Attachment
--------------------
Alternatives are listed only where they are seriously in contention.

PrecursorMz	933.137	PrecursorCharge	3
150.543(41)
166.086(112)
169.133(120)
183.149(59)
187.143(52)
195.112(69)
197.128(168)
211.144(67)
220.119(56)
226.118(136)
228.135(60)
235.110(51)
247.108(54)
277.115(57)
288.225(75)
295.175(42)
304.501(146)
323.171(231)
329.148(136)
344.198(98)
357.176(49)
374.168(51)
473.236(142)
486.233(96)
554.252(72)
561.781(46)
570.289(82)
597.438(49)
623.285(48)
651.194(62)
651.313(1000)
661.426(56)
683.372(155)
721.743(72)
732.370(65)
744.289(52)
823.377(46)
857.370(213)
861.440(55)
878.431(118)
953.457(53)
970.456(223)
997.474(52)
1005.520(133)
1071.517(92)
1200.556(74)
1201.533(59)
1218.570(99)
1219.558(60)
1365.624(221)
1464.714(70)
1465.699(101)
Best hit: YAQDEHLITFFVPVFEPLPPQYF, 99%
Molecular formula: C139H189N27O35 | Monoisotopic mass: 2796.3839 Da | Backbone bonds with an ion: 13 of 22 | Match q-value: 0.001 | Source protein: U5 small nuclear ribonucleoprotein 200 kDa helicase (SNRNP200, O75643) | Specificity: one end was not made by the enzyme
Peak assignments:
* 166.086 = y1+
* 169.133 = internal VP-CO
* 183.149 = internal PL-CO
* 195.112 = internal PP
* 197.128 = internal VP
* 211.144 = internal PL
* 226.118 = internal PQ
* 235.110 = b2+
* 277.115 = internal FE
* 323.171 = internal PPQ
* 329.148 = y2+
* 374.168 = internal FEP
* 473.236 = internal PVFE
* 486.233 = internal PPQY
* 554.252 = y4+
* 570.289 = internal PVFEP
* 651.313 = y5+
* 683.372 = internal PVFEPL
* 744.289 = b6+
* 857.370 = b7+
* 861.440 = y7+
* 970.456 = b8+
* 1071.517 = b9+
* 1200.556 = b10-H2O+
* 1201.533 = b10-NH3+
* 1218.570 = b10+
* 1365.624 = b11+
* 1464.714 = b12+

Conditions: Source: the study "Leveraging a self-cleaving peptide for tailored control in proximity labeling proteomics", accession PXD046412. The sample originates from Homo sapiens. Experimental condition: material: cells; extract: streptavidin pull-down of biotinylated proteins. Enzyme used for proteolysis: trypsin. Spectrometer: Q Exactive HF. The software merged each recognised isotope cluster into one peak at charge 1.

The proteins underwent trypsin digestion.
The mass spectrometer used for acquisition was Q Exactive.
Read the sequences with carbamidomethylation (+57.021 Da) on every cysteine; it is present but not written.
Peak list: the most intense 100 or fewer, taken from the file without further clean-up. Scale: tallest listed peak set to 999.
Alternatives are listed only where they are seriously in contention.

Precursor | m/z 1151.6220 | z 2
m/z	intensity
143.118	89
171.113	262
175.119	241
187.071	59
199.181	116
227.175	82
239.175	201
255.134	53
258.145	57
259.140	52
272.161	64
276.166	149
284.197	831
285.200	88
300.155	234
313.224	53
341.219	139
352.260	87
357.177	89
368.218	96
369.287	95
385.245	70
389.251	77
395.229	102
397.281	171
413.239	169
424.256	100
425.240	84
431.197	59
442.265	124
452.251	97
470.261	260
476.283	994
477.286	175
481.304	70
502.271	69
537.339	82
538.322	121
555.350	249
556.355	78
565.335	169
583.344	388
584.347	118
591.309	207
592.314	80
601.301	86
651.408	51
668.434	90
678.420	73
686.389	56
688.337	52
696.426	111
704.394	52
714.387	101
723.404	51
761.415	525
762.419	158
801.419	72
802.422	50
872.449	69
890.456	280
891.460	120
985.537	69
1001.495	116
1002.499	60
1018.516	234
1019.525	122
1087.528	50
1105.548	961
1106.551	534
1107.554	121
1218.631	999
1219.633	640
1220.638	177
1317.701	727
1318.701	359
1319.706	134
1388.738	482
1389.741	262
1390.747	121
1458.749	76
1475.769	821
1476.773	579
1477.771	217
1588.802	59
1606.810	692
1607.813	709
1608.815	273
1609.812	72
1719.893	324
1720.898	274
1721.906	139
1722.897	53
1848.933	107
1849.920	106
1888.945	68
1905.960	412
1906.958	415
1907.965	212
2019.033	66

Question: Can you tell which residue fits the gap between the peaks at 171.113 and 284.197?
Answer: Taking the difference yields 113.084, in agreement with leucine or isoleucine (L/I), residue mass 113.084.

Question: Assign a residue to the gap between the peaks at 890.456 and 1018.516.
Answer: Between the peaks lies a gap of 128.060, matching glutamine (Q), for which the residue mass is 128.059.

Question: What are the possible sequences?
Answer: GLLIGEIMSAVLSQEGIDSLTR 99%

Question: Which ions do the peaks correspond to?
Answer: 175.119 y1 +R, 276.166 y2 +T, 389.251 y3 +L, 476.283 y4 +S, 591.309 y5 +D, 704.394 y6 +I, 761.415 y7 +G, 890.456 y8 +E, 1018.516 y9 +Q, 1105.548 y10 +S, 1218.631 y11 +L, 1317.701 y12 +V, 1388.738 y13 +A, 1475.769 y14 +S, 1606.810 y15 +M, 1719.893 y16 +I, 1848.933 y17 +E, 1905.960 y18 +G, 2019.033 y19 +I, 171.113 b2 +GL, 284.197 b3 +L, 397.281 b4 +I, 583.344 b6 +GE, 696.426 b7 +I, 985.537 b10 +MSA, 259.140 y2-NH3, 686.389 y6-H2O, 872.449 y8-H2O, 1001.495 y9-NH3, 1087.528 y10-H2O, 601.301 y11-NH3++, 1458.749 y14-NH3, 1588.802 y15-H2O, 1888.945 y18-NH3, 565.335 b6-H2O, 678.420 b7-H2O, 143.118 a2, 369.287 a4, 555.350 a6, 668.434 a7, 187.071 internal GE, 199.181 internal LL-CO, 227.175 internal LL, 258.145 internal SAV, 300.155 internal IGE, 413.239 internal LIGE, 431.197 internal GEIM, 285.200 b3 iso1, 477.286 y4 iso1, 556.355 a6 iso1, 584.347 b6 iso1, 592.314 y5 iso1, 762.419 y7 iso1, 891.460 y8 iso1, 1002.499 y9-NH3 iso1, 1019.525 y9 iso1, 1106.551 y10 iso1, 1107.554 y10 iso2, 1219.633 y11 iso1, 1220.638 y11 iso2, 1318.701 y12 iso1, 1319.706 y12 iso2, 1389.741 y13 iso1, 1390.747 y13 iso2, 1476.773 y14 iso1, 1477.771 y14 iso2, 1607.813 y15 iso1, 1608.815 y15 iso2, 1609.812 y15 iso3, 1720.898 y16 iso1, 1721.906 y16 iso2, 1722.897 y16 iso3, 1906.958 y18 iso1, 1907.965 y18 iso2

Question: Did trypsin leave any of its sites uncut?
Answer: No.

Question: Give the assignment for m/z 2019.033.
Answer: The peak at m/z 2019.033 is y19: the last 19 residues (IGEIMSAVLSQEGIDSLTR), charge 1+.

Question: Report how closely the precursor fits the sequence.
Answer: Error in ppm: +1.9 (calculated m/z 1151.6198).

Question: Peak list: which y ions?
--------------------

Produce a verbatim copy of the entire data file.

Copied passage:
Alternatives are listed only where they are seriously in contention.

PrecursorMz	933.137	PrecursorCharge	3
150.543(41)
166.086(112)
169.133(120)
183.149(59)
187.143(52)
195.112(69)
197.128(168)
211.144(67)
220.119(56)
226.118(136)
228.135(60)
235.110(51)
247.108(54)
277.115(57)
288.225(75)
295.175(42)
304.501(146)
323.171(231)
329.148(136)
344.198(98)
357.176(49)
374.168(51)
473.236(142)
486.233(96)
554.252(72)
561.781(46)
570.289(82)
597.438(49)
623.285(48)
651.194(62)
651.313(1000)
661.426(56)
683.372(155)
721.743(72)
732.370(65)
744.289(52)
823.377(46)
857.370(213)
861.440(55)
878.431(118)
953.457(53)
970.456(223)
997.474(52)
1005.520(133)
1071.517(92)
1200.556(74)
1201.533(59)
1218.570(99)
1219.558(60)
1365.624(221)
1464.714(70)
1465.699(101)
Best hit: YAQDEHLITFFVPVFEPLPPQYF, 99%
Molecular formula: C139H189N27O35 | Monoisotopic mass: 2796.3839 Da | Backbone bonds with an ion: 13 of 22 | Match q-value: 0.001 | Source protein: U5 small nuclear ribonucleoprotein 200 kDa helicase (SNRNP200, O75643) | Specificity: one end was not made by the enzyme
Peak assignments:
* 166.086 = y1+
* 169.133 = internal VP-CO
* 183.149 = internal PL-CO
* 195.112 = internal PP
* 197.128 = internal VP
* 211.144 = internal PL
* 226.118 = internal PQ
* 235.110 = b2+
* 277.115 = internal FE
* 323.171 = internal PPQ
* 329.148 = y2+
* 374.168 = internal FEP
* 473.236 = internal PVFE
* 486.233 = internal PPQY
* 554.252 = y4+
* 570.289 = internal PVFEP
* 651.313 = y5+
* 683.372 = internal PVFEPL
* 744.289 = b6+
* 857.370 = b7+
* 861.440 = y7+
* 970.456 = b8+
* 1071.517 = b9+
* 1200.556 = b10-H2O+
* 1201.533 = b10-NH3+
* 1218.570 = b10+
* 1365.624 = b11+
* 1464.714 = b12+

Conditions: Source: the study "Leveraging a self-cleaving peptide for tailored control in proximity labeling proteomics", accession PXD046412. The sample originates from Homo sapiens. Experimental condition: material: cells; extract: streptavidin pull-down of biotinylated proteins. Enzyme used for proteolysis: trypsin. Spectrometer: Q Exactive HF. The software merged each recognised isotope cluster into one peak at charge 1.

The proteins underwent trypsin digestion.
The mass spectrometer used for acquisition was Q Exactive.
Read the sequences with carbamidomethylation (+57.021 Da) on every cysteine; it is present but not written.
Peak list: the most intense 100 or fewer, taken from the file without further clean-up. Scale: tallest listed peak set to 999.
Alternatives are listed only where they are seriously in contention.

Precursor | m/z 1151.6220 | z 2
m/z	intensity
143.118	89
171.113	262
175.119	241
187.071	59
199.181	116
227.175	82
239.175	201
255.134	53
258.145	57
259.140	52
272.161	64
276.166	149
284.197	831
285.200	88
300.155	234
313.224	53
341.219	139
352.260	87
357.177	89
368.218	96
369.287	95
385.245	70
389.251	77
395.229	102
397.281	171
413.239	169
424.256	100
425.240	84
431.197	59
442.265	124
452.251	97
470.261	260
476.283	994
477.286	175
481.304	70
502.271	69
537.339	82
538.322	121
555.350	249
556.355	78
565.335	169
583.344	388
584.347	118
591.309	207
592.314	80
601.301	86
651.408	51
668.434	90
678.420	73
686.389	56
688.337	52
696.426	111
704.394	52
714.387	101
723.404	51
761.415	525
762.419	158
801.419	72
802.422	50
872.449	69
890.456	280
891.460	120
985.537	69
1001.495	116
1002.499	60
1018.516	234
1019.525	122
1087.528	50
1105.548	961
1106.551	534
1107.554	121
1218.631	999
1219.633	640
1220.638	177
1317.701	727
1318.701	359
1319.706	134
1388.738	482
1389.741	262
1390.747	121
1458.749	76
1475.769	821
1476.773	579
1477.771	217
1588.802	59
1606.810	692
1607.813	709
1608.815	273
1609.812	72
1719.893	324
1720.898	274
1721.906	139
1722.897	53
1848.933	107
1849.920	106
1888.945	68
1905.960	412
1906.958	415
1907.965	212
2019.033	66

Question: Can you tell which residue fits the gap between the peaks at 171.113 and 284.197?
Answer: Taking the difference yields 113.084, in agreement with leucine or isoleucine (L/I), residue mass 113.084.

Question: Assign a residue to the gap between the peaks at 890.456 and 1018.516.
Answer: Between the peaks lies a gap of 128.060, matching glutamine (Q), for which the residue mass is 128.059.

Question: What are the possible sequences?
Answer: GLLIGEIMSAVLSQEGIDSLTR 99%

Question: Which ions do the peaks correspond to?
Answer: 175.119 y1 +R, 276.166 y2 +T, 389.251 y3 +L, 476.283 y4 +S, 591.309 y5 +D, 704.394 y6 +I, 761.415 y7 +G, 890.456 y8 +E, 1018.516 y9 +Q, 1105.548 y10 +S, 1218.631 y11 +L, 1317.701 y12 +V, 1388.738 y13 +A, 1475.769 y14 +S, 1606.810 y15 +M, 1719.893 y16 +I, 1848.933 y17 +E, 1905.960 y18 +G, 2019.033 y19 +I, 171.113 b2 +GL, 284.197 b3 +L, 397.281 b4 +I, 583.344 b6 +GE, 696.426 b7 +I, 985.537 b10 +MSA, 259.140 y2-NH3, 686.389 y6-H2O, 872.449 y8-H2O, 1001.495 y9-NH3, 1087.528 y10-H2O, 601.301 y11-NH3++, 1458.749 y14-NH3, 1588.802 y15-H2O, 1888.945 y18-NH3, 565.335 b6-H2O, 678.420 b7-H2O, 143.118 a2, 369.287 a4, 555.350 a6, 668.434 a7, 187.071 internal GE, 199.181 internal LL-CO, 227.175 internal LL, 258.145 internal SAV, 300.155 internal IGE, 413.239 internal LIGE, 431.197 internal GEIM, 285.200 b3 iso1, 477.286 y4 iso1, 556.355 a6 iso1, 584.347 b6 iso1, 592.314 y5 iso1, 762.419 y7 iso1, 891.460 y8 iso1, 1002.499 y9-NH3 iso1, 1019.525 y9 iso1, 1106.551 y10 iso1, 1107.554 y10 iso2, 1219.633 y11 iso1, 1220.638 y11 iso2, 1318.701 y12 iso1, 1319.706 y12 iso2, 1389.741 y13 iso1, 1390.747 y13 iso2, 1476.773 y14 iso1, 1477.771 y14 iso2, 1607.813 y15 iso1, 1608.815 y15 iso2, 1609.812 y15 iso3, 1720.898 y16 iso1, 1721.906 y16 iso2, 1722.897 y16 iso3, 1906.958 y18 iso1, 1907.965 y18 iso2

Question: Did trypsin leave any of its sites uncut?
Answer: No.

Question: Give the assignment for m/z 2019.033.
Answer: The peak at m/z 2019.033 is y19: the last 19 residues (IGEIMSAVLSQEGIDSLTR), charge 1+.

Question: Report how closely the precursor fits the sequence.
Answer: Error in ppm: +1.9 (calculated m/z 1151.6198).

Question: Peak list: which y ions?